It’s not all about AWS. Microsoft has just teamed-up with Hong Kong’s telecommunications network operator HKT to offer a cloud version of its Office software, while start-up incubator Hong Kong Science and Technology Parks Corporation (HKSTP) is the only partner of Google Cloud Platform in town.
“Public cloud services have become a recent trend, and it is continuing to expand,” says Peter Mok, head of incubation programmes at HKSTP, which helps start-ups involved in web and mobile technology, biotechnology and technology.
“About 60 per cent of our incubatees on apps development are using public cloud services,” he says.
HKSTP’s strategic partners include AWS, CITIC Telecom, Google Cloud Service, Microsoft and Softlayer. It’s a competitive market, and with good reason; research company IDC thinks that the total spending on cloud services in Hong Kong will reach US$685 million by 2017.
The cloud is quickly being embraced by larger companies, too. Part of the reason is that storing data is not always a choice; the Hong Kong Personal Data Privacy Ordinance protects individuals’ right to privacy by regulating the handling of personal data. For many companies, that means keeping data.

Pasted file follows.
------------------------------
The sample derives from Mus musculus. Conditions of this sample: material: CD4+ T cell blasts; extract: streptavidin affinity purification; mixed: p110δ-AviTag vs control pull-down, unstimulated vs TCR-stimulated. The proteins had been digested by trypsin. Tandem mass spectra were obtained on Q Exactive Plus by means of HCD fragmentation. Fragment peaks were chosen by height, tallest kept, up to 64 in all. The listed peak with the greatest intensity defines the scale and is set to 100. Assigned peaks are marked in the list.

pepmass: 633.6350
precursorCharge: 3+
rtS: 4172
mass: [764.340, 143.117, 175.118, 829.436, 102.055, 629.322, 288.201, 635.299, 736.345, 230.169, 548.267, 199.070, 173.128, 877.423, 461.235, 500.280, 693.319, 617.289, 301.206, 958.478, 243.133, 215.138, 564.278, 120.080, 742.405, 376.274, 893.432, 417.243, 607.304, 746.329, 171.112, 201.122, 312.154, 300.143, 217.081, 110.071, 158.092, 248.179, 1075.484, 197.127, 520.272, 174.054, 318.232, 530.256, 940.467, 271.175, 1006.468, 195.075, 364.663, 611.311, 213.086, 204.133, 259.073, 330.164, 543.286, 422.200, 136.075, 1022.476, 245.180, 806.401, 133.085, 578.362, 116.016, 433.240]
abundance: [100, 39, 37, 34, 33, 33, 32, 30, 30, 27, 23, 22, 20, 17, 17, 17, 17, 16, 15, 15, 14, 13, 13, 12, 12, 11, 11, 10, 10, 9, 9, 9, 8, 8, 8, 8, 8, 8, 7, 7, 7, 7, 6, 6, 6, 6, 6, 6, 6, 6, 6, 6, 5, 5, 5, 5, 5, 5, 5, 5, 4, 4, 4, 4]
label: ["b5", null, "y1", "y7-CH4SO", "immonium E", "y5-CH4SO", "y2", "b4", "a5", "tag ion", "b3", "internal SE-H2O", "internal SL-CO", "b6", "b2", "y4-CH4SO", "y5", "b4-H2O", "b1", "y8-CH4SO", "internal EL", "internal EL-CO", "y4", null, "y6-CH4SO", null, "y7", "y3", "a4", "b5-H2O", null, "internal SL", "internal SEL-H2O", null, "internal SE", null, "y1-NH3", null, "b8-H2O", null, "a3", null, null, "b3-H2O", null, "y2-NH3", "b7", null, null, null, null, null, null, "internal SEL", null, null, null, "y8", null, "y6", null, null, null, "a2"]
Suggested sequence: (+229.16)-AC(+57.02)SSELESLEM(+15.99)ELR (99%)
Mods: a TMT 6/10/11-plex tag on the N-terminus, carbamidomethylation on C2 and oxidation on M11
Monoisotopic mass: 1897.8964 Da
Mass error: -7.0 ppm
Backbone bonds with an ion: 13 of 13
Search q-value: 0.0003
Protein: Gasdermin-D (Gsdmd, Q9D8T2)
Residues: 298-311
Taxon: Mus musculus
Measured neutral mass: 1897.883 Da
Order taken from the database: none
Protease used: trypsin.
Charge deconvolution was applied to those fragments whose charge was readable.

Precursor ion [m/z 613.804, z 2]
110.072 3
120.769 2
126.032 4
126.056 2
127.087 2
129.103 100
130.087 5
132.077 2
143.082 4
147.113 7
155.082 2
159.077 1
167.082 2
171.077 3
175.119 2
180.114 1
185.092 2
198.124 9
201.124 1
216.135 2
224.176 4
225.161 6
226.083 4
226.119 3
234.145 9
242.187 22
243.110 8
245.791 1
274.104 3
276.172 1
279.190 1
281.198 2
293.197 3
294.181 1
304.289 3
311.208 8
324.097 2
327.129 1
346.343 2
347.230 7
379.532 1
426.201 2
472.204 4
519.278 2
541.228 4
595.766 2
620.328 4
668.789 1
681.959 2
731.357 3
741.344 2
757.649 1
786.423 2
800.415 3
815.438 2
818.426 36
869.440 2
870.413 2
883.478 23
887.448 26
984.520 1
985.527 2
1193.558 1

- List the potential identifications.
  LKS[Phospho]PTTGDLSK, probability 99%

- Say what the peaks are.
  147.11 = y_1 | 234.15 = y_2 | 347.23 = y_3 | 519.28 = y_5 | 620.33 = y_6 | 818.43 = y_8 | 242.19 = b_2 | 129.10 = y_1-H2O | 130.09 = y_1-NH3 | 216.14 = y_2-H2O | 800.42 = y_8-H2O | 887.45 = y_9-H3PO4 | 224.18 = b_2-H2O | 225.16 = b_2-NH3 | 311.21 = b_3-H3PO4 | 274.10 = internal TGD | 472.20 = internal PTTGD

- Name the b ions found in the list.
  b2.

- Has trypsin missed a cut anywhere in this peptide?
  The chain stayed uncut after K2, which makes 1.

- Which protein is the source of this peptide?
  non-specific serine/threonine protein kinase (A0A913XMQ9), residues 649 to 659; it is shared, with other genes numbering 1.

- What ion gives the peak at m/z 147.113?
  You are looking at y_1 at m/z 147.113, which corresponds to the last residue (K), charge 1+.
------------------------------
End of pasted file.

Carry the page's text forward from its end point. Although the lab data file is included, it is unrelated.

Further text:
“There are companies that contractually have no choice but to keep data for some number of years,” says Owenby, who says that this archival market includes call centres, governments and financial services that must keep customer records for many years.
Perhaps the best two examples of how the public cloud is not only dominating, but innovating are Netflix and Nasa.
Eight million people are pressing play every second to stream movies from Netflix, which accounts for 37 per cent of the internet in the US at peak times.
If that’s mind-boggling, what Nasa is doing with the cloud is staggering. The space agency now has an automated cloud system that takes raw one-megapixel photos from its rovers on Mars, and its satellites and at Saturn and Pluto, and puts them straight into the AWS cloud the moment they hit antennas on Earth.
Those photos are then processed, automatically stitched together, and then uploaded to Nasa’s websites, delivered via its smartphone apps, and put into databases for its scientists to examine.
It all happens instantly and simultaneously; the world got to see the first-ever images from Pluto earlier this year at the exact same time as Nasa’s staff. Nasa even operates the Mars rover using the cloud.
“The cloud used to be somewhere where people stored their music,” says Tom Soderstrom, chief technology officer at Nasa’s Jet Propulsion Laboratory. “But today’s toy is tomorrow’s tool.”
Some think the cloud is changing the world, but it’s having an effect on other worlds, too.